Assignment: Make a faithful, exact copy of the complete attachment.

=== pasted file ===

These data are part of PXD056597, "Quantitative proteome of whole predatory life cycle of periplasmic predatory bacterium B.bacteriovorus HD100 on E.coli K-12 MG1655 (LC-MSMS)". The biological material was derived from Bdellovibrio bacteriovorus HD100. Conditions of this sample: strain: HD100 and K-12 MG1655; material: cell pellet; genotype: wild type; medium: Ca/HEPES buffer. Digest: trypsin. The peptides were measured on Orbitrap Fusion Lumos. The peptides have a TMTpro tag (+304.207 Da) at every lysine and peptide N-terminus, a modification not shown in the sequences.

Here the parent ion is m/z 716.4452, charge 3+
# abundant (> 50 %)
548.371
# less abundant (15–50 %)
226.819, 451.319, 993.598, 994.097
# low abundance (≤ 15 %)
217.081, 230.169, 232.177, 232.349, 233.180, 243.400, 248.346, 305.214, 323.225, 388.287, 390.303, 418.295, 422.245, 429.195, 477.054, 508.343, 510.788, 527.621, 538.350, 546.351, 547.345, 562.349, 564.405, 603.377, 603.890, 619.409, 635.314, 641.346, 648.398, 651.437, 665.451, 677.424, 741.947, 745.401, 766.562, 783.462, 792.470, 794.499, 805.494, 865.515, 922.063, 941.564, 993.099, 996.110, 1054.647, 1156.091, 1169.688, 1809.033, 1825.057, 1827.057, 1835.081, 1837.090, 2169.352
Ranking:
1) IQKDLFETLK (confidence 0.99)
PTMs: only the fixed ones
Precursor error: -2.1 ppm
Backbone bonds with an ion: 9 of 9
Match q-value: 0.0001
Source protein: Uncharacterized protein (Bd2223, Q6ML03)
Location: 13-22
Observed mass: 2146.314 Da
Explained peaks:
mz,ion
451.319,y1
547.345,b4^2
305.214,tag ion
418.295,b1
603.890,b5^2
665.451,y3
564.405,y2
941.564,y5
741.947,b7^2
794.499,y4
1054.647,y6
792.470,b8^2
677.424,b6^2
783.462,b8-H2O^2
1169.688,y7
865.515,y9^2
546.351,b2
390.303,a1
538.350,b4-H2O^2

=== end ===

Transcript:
These data are part of PXD056597, "Quantitative proteome of whole predatory life cycle of periplasmic predatory bacterium B.bacteriovorus HD100 on E.coli K-12 MG1655 (LC-MSMS)". The biological material was derived from Bdellovibrio bacteriovorus HD100. Conditions of this sample: strain: HD100 and K-12 MG1655; material: cell pellet; genotype: wild type; medium: Ca/HEPES buffer. Digest: trypsin. The peptides were measured on Orbitrap Fusion Lumos. The peptides have a TMTpro tag (+304.207 Da) at every lysine and peptide N-terminus, a modification not shown in the sequences.

Here the parent ion is m/z 716.4452, charge 3+
# abundant (> 50 %)
548.371
# less abundant (15–50 %)
226.819, 451.319, 993.598, 994.097
# low abundance (≤ 15 %)
217.081, 230.169, 232.177, 232.349, 233.180, 243.400, 248.346, 305.214, 323.225, 388.287, 390.303, 418.295, 422.245, 429.195, 477.054, 508.343, 510.788, 527.621, 538.350, 546.351, 547.345, 562.349, 564.405, 603.377, 603.890, 619.409, 635.314, 641.346, 648.398, 651.437, 665.451, 677.424, 741.947, 745.401, 766.562, 783.462, 792.470, 794.499, 805.494, 865.515, 922.063, 941.564, 993.099, 996.110, 1054.647, 1156.091, 1169.688, 1809.033, 1825.057, 1827.057, 1835.081, 1837.090, 2169.352
Ranking:
1) IQKDLFETLK (confidence 0.99)
PTMs: only the fixed ones
Precursor error: -2.1 ppm
Backbone bonds with an ion: 9 of 9
Match q-value: 0.0001
Source protein: Uncharacterized protein (Bd2223, Q6ML03)
Location: 13-22
Observed mass: 2146.314 Da
Explained peaks:
mz,ion
451.319,y1
547.345,b4^2
305.214,tag ion
418.295,b1
603.890,b5^2
665.451,y3
564.405,y2
941.564,y5
741.947,b7^2
794.499,y4
1054.647,y6
792.470,b8^2
677.424,b6^2
783.462,b8-H2O^2
1169.688,y7
865.515,y9^2
546.351,b2
390.303,a1
538.350,b4-H2O^2